Opinion – NZ Herald

With the festive season upon us and the celebrations that come with it, the announcement of a review of the Sale and Supply of Alcohol Act, by Justice Minister Kiritapu Allan, is timely.

The NZ Alcohol Beverages Council (NZABC) supports a review of the legislation. The Act is a decade old, and since it was passed New Zealanders’ attitudes to drinking have changed. We are more aware of the potentially harmful consequences of hazardous drinking, and more research has been conducted into its effects. It is appropriate that we revisit the key legislation underpinning beer, wine and spirits’ sale and supply to see how it can better serve all New Zealanders.

But it is important that significant changes to legislation and the regulatory framework around alcohol sale and promotion are informed by data, not emotion. Research relating to alcohol consumption both in New Zealand and internationally has been released in the last few weeks. It is worth considering what it reveals.

Last month the New Zealand annual Health Survey released the findings of its 2021/22assessment of New Zealanders’ health and wellbeing. This survey tells us that 81% of New Zealand adults – four out of five of us – are drinking alcohol responsibly. New Zealanders are also drinking 25% less now than we did in the late 1970s. Fewer under- 18s are drinking alcohol and those who do are drinking less hazardously. We are seeing more Kiwis sip and savour their drink, and we’re also drinking more no- and low-alcohol beer, wine and spirits. The trends indicate that New Zealanders’ consumption of alcohol overall is dropping,
particularly for people under 35.

This is all encouraging news. But the survey also reveals that nearly 19% of New Zealanders– or 780,000 of us – are hazardous drinkers. And while that figure is an improvement on five years ago (2.1% less, to be exact), all New Zealanders would agree that’s still too many.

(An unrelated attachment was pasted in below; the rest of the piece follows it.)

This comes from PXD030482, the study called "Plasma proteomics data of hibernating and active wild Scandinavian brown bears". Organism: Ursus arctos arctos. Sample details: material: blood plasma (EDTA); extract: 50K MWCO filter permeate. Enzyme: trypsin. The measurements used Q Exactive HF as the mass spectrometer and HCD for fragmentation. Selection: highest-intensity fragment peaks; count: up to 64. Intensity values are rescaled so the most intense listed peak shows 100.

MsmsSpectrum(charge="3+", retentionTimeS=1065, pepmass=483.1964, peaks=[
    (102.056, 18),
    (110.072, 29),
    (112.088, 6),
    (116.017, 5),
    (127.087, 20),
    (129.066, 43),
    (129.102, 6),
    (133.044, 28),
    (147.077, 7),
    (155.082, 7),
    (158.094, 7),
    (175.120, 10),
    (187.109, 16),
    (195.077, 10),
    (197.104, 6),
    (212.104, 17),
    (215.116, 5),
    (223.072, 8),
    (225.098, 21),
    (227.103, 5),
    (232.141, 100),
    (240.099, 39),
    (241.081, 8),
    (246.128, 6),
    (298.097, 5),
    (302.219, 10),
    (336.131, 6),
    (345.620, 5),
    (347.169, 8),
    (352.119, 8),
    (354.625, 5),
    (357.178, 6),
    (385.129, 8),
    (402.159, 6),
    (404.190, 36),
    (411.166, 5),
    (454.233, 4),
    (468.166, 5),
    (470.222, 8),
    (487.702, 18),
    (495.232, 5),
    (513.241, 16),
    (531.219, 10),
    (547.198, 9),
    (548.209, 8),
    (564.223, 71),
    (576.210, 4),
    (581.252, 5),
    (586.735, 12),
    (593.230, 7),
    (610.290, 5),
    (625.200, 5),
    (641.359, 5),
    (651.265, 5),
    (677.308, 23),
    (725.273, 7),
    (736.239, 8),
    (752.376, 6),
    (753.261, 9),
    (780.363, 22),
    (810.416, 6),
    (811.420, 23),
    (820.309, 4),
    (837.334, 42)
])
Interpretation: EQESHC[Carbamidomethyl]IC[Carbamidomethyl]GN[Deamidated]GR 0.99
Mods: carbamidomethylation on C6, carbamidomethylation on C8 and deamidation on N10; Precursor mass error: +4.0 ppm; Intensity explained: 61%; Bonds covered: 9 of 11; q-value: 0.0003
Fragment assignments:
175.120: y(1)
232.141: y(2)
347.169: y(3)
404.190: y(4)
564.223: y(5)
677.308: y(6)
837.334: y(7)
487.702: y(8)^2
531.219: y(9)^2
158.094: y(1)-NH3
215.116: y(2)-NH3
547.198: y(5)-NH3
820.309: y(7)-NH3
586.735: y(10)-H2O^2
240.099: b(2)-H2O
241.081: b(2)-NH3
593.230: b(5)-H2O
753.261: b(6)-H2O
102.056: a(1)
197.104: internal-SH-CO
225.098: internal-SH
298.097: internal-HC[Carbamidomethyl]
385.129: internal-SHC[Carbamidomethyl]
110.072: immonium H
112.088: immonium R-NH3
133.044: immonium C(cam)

The upcoming legislative review is aimed at reducing harm from alcohol by imposing more regulation on its sale. But given New Zealanders overall are adopting a healthier approach to drinking alcohol beverages, the question to ask is: will tightening regulation of alcohol nationwide lead to a reduction in hazardous drinking amongst those who are still doing so?

Some recently published, peer-reviewed international research suggests the answer to this question might be “no”.

The research, spear-headed by Christopher Snowdon from the Institute of Economic Affairs, London, found that since 2020, in many countries where consumption of alcohol across the entire population has been decreasing, alcohol-attributed mortality has actually increased.

Such research, which indicates that reduced alcohol consumption across an entire population does not reduce hazardous drinking, at the very least suggests the solution to reducing alcohol harm may not be a blunt instrument such as legislation.

Indeed, the research concludes that the reduction of harmful drinking patterns may be best done through targeted initiatives aimed at clearly identified groups.

In New Zealand who might these groups be?

The annual Health Survey found that hazardous drinking among Māori (33.2%) is much higher than the whole-of-population hazardous drinking rate – and hasn’t improved in the last five years.

Harm to Māori is provided as a reason for greater regulation, but extrapolating from the Snowdon research cited above and incorporating learnings from recent, targeted public health initiatives such as population-specific vaccination drives, shouldn’t we be considering a targeted approach for Māori?

New Zealand’s annual Health Survey also found that people in the least socioeconomically deprived areas were more likely to be hazardous drinkers than those living in more deprived areas. Greater financial means, this suggests, make hazardous consumption of alcohol more likely. How will increased regulation reduce this harm?

There is no doubt that the majority of us drink responsibly, but some of us do not. The causes of hazardous drinking are complex, and the solutions need to be fit for purpose. Robust, responsive laws are needed to help create a healthy drinking culture, but they need to be targeted, and supported by targeted, non-regulatory programmes so they are effective where they are needed.

The Tomorrow Project, a social change charity governed by Spirits NZ, NZ Winegrowers and the Brewers Association, is playing its part, including funding the Life Education Trust to educate 12 and 13-year-olds about safety around alcohol and the risks alcohol presents to developing brains. We are keen to be part of the solution.

This festive season, let’s keep the positive trend going. Review your personal drinking habits as well as putting in place host responsibility measures for guests. Provide food along with a variety of beverages which may include beer, wine and spirits along with low and no-alcohol options. Don’t serve alcoholic beverages to anyone who is becoming intoxicated. And make sure your friends and family get home safely.

Virginia Nicholls is the executive director of the NZ Alcohol Beverages Council